She remains completely oblivious to the feeling and emotions and experiences of the people around her, and instead measures all of her interactions with others on how they affect her personally. Even by the end of the novel, when she decides that she actually “loves” Rhett (long after it’s been painfully obvious to the reader that he has loved her and been hurt by her far too many times), she describes her desire to regain Rhett’s love in terms of a challenge, as something to be gained for her own personal benefit, and even admits that “There had never been a man she couldn’t get.” It has nothing to do with relationship and communion and partnership, and everything to do with her being slighted and wanting to gain the upper hand once again.
And I can freely acknowledge that these are gender tropes and stereotypes that are often presented from the perspective of the opposite gender, that it is often the man, selfishly seeking conquest over the woman, and working to “win her” or “woo her” regardless of who she is as a person and what private and individual motivations she might have. But that doesn’t mean I like those male characters who exhibit those over the top stereotypes. And while it means I have a greater appreciation for the exploration of gender roles within the novel, it doesn’t mean I like Scarlett O’Hara. She may be an excellent example of gender role reversal, but she’s also just a terrible human being.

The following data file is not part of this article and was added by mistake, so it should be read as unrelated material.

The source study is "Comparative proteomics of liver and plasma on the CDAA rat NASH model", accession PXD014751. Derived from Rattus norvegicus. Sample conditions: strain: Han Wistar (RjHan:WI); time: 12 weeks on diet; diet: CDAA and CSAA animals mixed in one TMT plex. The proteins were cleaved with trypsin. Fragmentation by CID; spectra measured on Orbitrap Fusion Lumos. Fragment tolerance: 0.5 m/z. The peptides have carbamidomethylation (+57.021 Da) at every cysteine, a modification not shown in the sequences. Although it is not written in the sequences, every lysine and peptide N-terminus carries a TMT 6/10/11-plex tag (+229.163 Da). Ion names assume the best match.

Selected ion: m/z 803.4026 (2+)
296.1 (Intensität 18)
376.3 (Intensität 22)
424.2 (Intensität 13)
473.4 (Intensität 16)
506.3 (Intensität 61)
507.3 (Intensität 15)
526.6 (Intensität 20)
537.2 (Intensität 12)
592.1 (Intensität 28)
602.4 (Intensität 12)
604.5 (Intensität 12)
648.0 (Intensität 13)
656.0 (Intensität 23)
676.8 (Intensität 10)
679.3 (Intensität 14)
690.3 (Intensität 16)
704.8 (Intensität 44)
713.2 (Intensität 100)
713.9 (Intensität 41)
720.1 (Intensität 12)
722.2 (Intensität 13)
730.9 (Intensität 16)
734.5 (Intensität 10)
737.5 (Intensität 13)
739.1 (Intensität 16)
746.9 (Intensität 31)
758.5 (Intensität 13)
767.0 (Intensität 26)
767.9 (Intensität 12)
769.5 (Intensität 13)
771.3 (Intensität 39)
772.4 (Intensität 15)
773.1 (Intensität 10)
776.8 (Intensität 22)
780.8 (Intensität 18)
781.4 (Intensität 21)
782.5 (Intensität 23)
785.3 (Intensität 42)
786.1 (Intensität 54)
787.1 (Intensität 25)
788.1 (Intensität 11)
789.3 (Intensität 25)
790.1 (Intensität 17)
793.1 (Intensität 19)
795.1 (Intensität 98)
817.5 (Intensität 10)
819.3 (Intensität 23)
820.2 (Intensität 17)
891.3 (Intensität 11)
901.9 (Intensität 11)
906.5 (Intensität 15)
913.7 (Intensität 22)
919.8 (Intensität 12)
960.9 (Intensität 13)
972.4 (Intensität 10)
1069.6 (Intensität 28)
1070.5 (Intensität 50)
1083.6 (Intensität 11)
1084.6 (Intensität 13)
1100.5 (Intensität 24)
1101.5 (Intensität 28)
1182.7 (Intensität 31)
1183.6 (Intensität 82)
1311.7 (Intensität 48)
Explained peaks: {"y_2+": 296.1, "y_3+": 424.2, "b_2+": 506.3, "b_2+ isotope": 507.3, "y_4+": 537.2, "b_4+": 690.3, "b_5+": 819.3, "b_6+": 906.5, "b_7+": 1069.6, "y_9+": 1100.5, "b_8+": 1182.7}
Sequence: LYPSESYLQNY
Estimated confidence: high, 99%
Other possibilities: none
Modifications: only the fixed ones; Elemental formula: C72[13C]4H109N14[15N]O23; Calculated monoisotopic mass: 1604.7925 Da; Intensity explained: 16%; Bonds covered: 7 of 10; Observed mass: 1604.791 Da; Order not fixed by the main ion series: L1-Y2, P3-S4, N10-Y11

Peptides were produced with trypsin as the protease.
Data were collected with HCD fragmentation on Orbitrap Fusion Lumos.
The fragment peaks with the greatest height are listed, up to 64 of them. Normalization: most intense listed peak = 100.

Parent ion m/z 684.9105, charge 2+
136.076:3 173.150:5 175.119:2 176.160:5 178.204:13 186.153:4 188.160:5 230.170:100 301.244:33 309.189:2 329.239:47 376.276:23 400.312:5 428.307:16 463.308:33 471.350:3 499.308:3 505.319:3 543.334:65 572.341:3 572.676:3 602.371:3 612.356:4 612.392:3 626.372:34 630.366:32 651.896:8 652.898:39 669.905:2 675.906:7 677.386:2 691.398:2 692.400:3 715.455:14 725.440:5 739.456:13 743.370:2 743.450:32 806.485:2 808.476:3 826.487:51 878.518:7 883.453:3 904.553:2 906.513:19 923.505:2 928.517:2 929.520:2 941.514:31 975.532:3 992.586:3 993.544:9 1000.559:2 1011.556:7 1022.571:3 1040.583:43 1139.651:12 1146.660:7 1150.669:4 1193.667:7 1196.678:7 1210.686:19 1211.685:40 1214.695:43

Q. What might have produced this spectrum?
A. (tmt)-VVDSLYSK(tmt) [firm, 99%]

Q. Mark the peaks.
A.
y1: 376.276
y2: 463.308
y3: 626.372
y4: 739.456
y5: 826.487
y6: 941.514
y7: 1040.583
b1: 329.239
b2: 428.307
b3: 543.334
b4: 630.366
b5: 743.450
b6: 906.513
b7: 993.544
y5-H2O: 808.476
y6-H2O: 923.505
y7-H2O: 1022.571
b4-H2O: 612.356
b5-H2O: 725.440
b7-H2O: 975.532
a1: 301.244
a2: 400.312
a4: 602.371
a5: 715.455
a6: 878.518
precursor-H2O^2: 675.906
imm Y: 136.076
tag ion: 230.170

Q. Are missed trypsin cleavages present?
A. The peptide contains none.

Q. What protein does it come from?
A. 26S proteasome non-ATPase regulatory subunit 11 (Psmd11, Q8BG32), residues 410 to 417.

That being said, Gone With the Wind is a cultural phenomenon. It’s something that exists beyond and outside itself, and something that has a lot of fascinating things to say about personal desire, life during war and hardship. gender roles in a situation (the loss of the Civil War by the Confederacy) that is both metaphorically and literally emasculating, and the varied social interactions in the midst of slavery and an unsustainable way of life, that is nonetheless an ingrained way of life, being stripped away, leaving people scrambling to discover who they are and how to interact in a vastly different world. It’s a book that holds a lot of themes (and maintains and number of pages to support the large variety of themes and ideas) and a book that is inevitably a part of American culture, especially in the South. Regardless of any flaws or unsympathetic characters, it’s something that must be experienced, and hopefully appreciated for what it is: a complicated, difficult look at the wide variety of human endurance and response, for better or worse, to a startling variety of hardships and joys.
“Make up your mind to this. If you are different, you are isolated, not only from people of your own age but from those of your parents’ generation and from your children’s generation too. They’ll never understand you and they’ll be shocked no matter what you do. But your grandparents would probably be proud of you and say: ‘There’s a chip off the old block,’ and your grandchildren will sigh enviously and say: ‘What an old rip grandma must have been!’ and they’ll try to be like you.”
Why you should read it:
It’s a daunting book (my copy is over 700 pages), but it’s a classic, and gives a fascinating look at the South during the Civil War and Reconstruction. There’s a love story too, if you’re into that sort of thing. If you absolutely can’t be convinced to read the book, at least watch the movie, since the story remains a part of American culture to this day.
Currently reading: The Late George Apley by John P. Marquand